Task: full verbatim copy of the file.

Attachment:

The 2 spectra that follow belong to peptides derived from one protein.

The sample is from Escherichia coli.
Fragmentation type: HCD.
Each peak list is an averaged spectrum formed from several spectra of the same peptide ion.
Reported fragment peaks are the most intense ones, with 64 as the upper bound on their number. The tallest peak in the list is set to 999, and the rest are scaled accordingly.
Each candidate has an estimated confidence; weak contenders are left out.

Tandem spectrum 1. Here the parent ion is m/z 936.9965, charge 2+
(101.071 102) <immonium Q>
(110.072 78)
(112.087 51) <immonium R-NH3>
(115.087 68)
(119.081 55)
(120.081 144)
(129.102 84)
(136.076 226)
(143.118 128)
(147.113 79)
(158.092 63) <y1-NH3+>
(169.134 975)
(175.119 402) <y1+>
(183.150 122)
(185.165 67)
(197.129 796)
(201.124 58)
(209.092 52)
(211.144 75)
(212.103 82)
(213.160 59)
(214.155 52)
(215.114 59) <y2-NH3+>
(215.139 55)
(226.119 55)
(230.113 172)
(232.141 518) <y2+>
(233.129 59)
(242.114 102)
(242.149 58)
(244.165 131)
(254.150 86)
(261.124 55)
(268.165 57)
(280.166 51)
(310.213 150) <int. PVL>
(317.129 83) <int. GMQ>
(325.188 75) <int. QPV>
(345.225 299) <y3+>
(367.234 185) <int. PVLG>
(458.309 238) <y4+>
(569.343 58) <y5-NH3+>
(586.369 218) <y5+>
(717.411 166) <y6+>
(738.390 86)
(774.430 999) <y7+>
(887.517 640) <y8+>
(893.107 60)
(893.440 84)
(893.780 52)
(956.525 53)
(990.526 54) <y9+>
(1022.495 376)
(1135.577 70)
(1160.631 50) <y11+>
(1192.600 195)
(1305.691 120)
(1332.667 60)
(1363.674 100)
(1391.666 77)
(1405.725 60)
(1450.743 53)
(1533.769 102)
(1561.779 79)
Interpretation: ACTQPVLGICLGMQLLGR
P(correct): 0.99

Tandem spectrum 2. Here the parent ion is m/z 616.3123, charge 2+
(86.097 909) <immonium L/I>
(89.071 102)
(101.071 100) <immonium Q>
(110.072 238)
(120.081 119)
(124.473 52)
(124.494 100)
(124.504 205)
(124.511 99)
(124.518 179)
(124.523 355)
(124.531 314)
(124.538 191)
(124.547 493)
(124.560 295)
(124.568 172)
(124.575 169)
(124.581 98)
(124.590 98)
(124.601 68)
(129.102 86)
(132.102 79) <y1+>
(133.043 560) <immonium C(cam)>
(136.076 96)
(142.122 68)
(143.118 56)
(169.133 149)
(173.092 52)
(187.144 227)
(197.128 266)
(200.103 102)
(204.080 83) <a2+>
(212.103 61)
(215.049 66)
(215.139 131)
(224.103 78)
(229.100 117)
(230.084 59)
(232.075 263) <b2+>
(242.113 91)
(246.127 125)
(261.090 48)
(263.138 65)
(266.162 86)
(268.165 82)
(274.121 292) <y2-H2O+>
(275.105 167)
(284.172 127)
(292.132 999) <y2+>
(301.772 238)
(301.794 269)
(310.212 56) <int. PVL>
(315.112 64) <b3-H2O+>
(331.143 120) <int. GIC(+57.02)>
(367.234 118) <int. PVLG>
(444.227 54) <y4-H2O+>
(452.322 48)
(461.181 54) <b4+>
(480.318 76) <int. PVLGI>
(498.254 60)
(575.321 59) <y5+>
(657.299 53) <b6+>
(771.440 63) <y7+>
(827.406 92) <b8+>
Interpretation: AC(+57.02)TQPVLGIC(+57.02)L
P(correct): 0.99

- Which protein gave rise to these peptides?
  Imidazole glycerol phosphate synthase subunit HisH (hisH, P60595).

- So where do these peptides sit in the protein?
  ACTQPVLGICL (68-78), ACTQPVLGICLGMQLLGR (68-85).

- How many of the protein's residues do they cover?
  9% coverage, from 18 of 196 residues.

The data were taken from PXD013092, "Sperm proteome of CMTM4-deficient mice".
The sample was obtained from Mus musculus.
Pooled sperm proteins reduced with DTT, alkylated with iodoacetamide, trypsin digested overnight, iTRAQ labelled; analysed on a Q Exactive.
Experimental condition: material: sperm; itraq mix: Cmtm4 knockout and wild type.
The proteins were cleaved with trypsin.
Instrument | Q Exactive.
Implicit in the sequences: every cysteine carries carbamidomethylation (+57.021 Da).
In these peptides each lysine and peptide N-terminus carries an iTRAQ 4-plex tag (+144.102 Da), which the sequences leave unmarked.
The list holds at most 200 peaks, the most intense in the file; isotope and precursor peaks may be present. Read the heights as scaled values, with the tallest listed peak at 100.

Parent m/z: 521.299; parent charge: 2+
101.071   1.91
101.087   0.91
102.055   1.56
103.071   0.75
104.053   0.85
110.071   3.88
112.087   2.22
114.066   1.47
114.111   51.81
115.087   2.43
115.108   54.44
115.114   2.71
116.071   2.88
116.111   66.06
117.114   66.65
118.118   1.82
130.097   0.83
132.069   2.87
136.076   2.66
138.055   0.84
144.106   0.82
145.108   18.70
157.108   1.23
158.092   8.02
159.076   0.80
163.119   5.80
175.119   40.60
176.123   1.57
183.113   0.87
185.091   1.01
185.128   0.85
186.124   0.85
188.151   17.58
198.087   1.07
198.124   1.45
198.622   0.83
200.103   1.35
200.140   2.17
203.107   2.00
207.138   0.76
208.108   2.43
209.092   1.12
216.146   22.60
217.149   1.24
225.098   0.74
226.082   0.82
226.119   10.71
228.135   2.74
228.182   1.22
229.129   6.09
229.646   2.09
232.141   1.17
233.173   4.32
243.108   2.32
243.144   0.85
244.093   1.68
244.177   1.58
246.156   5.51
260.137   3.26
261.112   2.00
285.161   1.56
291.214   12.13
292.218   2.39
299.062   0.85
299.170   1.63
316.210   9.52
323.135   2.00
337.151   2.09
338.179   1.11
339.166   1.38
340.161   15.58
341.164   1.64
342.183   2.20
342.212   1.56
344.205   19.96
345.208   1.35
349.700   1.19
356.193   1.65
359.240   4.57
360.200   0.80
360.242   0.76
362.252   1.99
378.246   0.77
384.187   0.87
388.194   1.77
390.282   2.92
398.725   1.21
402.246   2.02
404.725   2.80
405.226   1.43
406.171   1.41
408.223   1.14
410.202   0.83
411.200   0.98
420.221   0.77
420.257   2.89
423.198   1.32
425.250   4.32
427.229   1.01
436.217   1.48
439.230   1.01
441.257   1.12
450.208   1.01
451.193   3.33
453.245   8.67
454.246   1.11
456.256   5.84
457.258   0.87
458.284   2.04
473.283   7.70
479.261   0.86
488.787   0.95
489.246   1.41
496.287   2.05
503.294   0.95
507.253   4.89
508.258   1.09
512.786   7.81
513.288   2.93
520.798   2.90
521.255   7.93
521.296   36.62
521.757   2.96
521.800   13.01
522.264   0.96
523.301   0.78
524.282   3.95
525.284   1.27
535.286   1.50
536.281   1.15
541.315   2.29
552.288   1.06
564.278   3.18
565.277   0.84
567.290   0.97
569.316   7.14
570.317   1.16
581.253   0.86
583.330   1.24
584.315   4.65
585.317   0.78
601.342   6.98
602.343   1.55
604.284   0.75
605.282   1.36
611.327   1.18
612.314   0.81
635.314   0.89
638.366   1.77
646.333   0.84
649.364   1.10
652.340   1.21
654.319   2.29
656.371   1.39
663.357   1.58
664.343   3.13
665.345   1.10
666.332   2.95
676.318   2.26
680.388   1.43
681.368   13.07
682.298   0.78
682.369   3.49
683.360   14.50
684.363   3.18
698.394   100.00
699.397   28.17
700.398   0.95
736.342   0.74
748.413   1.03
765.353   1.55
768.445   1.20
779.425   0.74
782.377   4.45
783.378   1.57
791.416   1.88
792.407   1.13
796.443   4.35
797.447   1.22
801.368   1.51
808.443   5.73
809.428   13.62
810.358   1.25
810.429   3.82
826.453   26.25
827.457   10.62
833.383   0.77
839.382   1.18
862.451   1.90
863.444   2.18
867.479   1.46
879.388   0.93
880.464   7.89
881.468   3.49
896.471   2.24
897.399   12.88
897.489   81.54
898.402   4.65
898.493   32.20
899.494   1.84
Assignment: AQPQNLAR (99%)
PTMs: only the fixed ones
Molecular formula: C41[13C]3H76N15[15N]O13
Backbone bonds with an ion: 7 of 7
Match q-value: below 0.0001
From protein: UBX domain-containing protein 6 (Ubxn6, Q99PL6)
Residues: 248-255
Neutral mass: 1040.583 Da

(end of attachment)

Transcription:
The 2 spectra that follow belong to peptides derived from one protein.

The sample is from Escherichia coli.
Fragmentation type: HCD.
Each peak list is an averaged spectrum formed from several spectra of the same peptide ion.
Reported fragment peaks are the most intense ones, with 64 as the upper bound on their number. The tallest peak in the list is set to 999, and the rest are scaled accordingly.
Each candidate has an estimated confidence; weak contenders are left out.

Tandem spectrum 1. Here the parent ion is m/z 936.9965, charge 2+
(101.071 102) <immonium Q>
(110.072 78)
(112.087 51) <immonium R-NH3>
(115.087 68)
(119.081 55)
(120.081 144)
(129.102 84)
(136.076 226)
(143.118 128)
(147.113 79)
(158.092 63) <y1-NH3+>
(169.134 975)
(175.119 402) <y1+>
(183.150 122)
(185.165 67)
(197.129 796)
(201.124 58)
(209.092 52)
(211.144 75)
(212.103 82)
(213.160 59)
(214.155 52)
(215.114 59) <y2-NH3+>
(215.139 55)
(226.119 55)
(230.113 172)
(232.141 518) <y2+>
(233.129 59)
(242.114 102)
(242.149 58)
(244.165 131)
(254.150 86)
(261.124 55)
(268.165 57)
(280.166 51)
(310.213 150) <int. PVL>
(317.129 83) <int. GMQ>
(325.188 75) <int. QPV>
(345.225 299) <y3+>
(367.234 185) <int. PVLG>
(458.309 238) <y4+>
(569.343 58) <y5-NH3+>
(586.369 218) <y5+>
(717.411 166) <y6+>
(738.390 86)
(774.430 999) <y7+>
(887.517 640) <y8+>
(893.107 60)
(893.440 84)
(893.780 52)
(956.525 53)
(990.526 54) <y9+>
(1022.495 376)
(1135.577 70)
(1160.631 50) <y11+>
(1192.600 195)
(1305.691 120)
(1332.667 60)
(1363.674 100)
(1391.666 77)
(1405.725 60)
(1450.743 53)
(1533.769 102)
(1561.779 79)
Interpretation: ACTQPVLGICLGMQLLGR
P(correct): 0.99

Tandem spectrum 2. Here the parent ion is m/z 616.3123, charge 2+
(86.097 909) <immonium L/I>
(89.071 102)
(101.071 100) <immonium Q>
(110.072 238)
(120.081 119)
(124.473 52)
(124.494 100)
(124.504 205)
(124.511 99)
(124.518 179)
(124.523 355)
(124.531 314)
(124.538 191)
(124.547 493)
(124.560 295)
(124.568 172)
(124.575 169)
(124.581 98)
(124.590 98)
(124.601 68)
(129.102 86)
(132.102 79) <y1+>
(133.043 560) <immonium C(cam)>
(136.076 96)
(142.122 68)
(143.118 56)
(169.133 149)
(173.092 52)
(187.144 227)
(197.128 266)
(200.103 102)
(204.080 83) <a2+>
(212.103 61)
(215.049 66)
(215.139 131)
(224.103 78)
(229.100 117)
(230.084 59)
(232.075 263) <b2+>
(242.113 91)
(246.127 125)
(261.090 48)
(263.138 65)
(266.162 86)
(268.165 82)
(274.121 292) <y2-H2O+>
(275.105 167)
(284.172 127)
(292.132 999) <y2+>
(301.772 238)
(301.794 269)
(310.212 56) <int. PVL>
(315.112 64) <b3-H2O+>
(331.143 120) <int. GIC(+57.02)>
(367.234 118) <int. PVLG>
(444.227 54) <y4-H2O+>
(452.322 48)
(461.181 54) <b4+>
(480.318 76) <int. PVLGI>
(498.254 60)
(575.321 59) <y5+>
(657.299 53) <b6+>
(771.440 63) <y7+>
(827.406 92) <b8+>
Interpretation: AC(+57.02)TQPVLGIC(+57.02)L
P(correct): 0.99

- Which protein gave rise to these peptides?
  Imidazole glycerol phosphate synthase subunit HisH (hisH, P60595).

- So where do these peptides sit in the protein?
  ACTQPVLGICL (68-78), ACTQPVLGICLGMQLLGR (68-85).

- How many of the protein's residues do they cover?
  9% coverage, from 18 of 196 residues.

The data were taken from PXD013092, "Sperm proteome of CMTM4-deficient mice".
The sample was obtained from Mus musculus.
Pooled sperm proteins reduced with DTT, alkylated with iodoacetamide, trypsin digested overnight, iTRAQ labelled; analysed on a Q Exactive.
Experimental condition: material: sperm; itraq mix: Cmtm4 knockout and wild type.
The proteins were cleaved with trypsin.
Instrument | Q Exactive.
Implicit in the sequences: every cysteine carries carbamidomethylation (+57.021 Da).
In these peptides each lysine and peptide N-terminus carries an iTRAQ 4-plex tag (+144.102 Da), which the sequences leave unmarked.
The list holds at most 200 peaks, the most intense in the file; isotope and precursor peaks may be present. Read the heights as scaled values, with the tallest listed peak at 100.

Parent m/z: 521.299; parent charge: 2+
101.071   1.91
101.087   0.91
102.055   1.56
103.071   0.75
104.053   0.85
110.071   3.88
112.087   2.22
114.066   1.47
114.111   51.81
115.087   2.43
115.108   54.44
115.114   2.71
116.071   2.88
116.111   66.06
117.114   66.65
118.118   1.82
130.097   0.83
132.069   2.87
136.076   2.66
138.055   0.84
144.106   0.82
145.108   18.70
157.108   1.23
158.092   8.02
159.076   0.80
163.119   5.80
175.119   40.60
176.123   1.57
183.113   0.87
185.091   1.01
185.128   0.85
186.124   0.85
188.151   17.58
198.087   1.07
198.124   1.45
198.622   0.83
200.103   1.35
200.140   2.17
203.107   2.00
207.138   0.76
208.108   2.43
209.092   1.12
216.146   22.60
217.149   1.24
225.098   0.74
226.082   0.82
226.119   10.71
228.135   2.74
228.182   1.22
229.129   6.09
229.646   2.09
232.141   1.17
233.173   4.32
243.108   2.32
243.144   0.85
244.093   1.68
244.177   1.58
246.156   5.51
260.137   3.26
261.112   2.00
285.161   1.56
291.214   12.13
292.218   2.39
299.062   0.85
299.170   1.63
316.210   9.52
323.135   2.00
337.151   2.09
338.179   1.11
339.166   1.38
340.161   15.58
341.164   1.64
342.183   2.20
342.212   1.56
344.205   19.96
345.208   1.35
349.700   1.19
356.193   1.65
359.240   4.57
360.200   0.80
360.242   0.76
362.252   1.99
378.246   0.77
384.187   0.87
388.194   1.77
390.282   2.92
398.725   1.21
402.246   2.02
404.725   2.80
405.226   1.43
406.171   1.41
408.223   1.14
410.202   0.83
411.200   0.98
420.221   0.77
420.257   2.89
423.198   1.32
425.250   4.32
427.229   1.01
436.217   1.48
439.230   1.01
441.257   1.12
450.208   1.01
451.193   3.33
453.245   8.67
454.246   1.11
456.256   5.84
457.258   0.87
458.284   2.04
473.283   7.70
479.261   0.86
488.787   0.95
489.246   1.41
496.287   2.05
503.294   0.95
507.253   4.89
508.258   1.09
512.786   7.81
513.288   2.93
520.798   2.90
521.255   7.93
521.296   36.62
521.757   2.96
521.800   13.01
522.264   0.96
523.301   0.78
524.282   3.95
525.284   1.27
535.286   1.50
536.281   1.15
541.315   2.29
552.288   1.06
564.278   3.18
565.277   0.84
567.290   0.97
569.316   7.14
570.317   1.16
581.253   0.86
583.330   1.24
584.315   4.65
585.317   0.78
601.342   6.98
602.343   1.55
604.284   0.75
605.282   1.36
611.327   1.18
612.314   0.81
635.314   0.89
638.366   1.77
646.333   0.84
649.364   1.10
652.340   1.21
654.319   2.29
656.371   1.39
663.357   1.58
664.343   3.13
665.345   1.10
666.332   2.95
676.318   2.26
680.388   1.43
681.368   13.07
682.298   0.78
682.369   3.49
683.360   14.50
684.363   3.18
698.394   100.00
699.397   28.17
700.398   0.95
736.342   0.74
748.413   1.03
765.353   1.55
768.445   1.20
779.425   0.74
782.377   4.45
783.378   1.57
791.416   1.88
792.407   1.13
796.443   4.35
797.447   1.22
801.368   1.51
808.443   5.73
809.428   13.62
810.358   1.25
810.429   3.82
826.453   26.25
827.457   10.62
833.383   0.77
839.382   1.18
862.451   1.90
863.444   2.18
867.479   1.46
879.388   0.93
880.464   7.89
881.468   3.49
896.471   2.24
897.399   12.88
897.489   81.54
898.402   4.65
898.493   32.20
899.494   1.84
Assignment: AQPQNLAR (99%)
PTMs: only the fixed ones
Molecular formula: C41[13C]3H76N15[15N]O13
Backbone bonds with an ion: 7 of 7
Match q-value: below 0.0001
From protein: UBX domain-containing protein 6 (Ubxn6, Q99PL6)
Residues: 248-255
Neutral mass: 1040.583 Da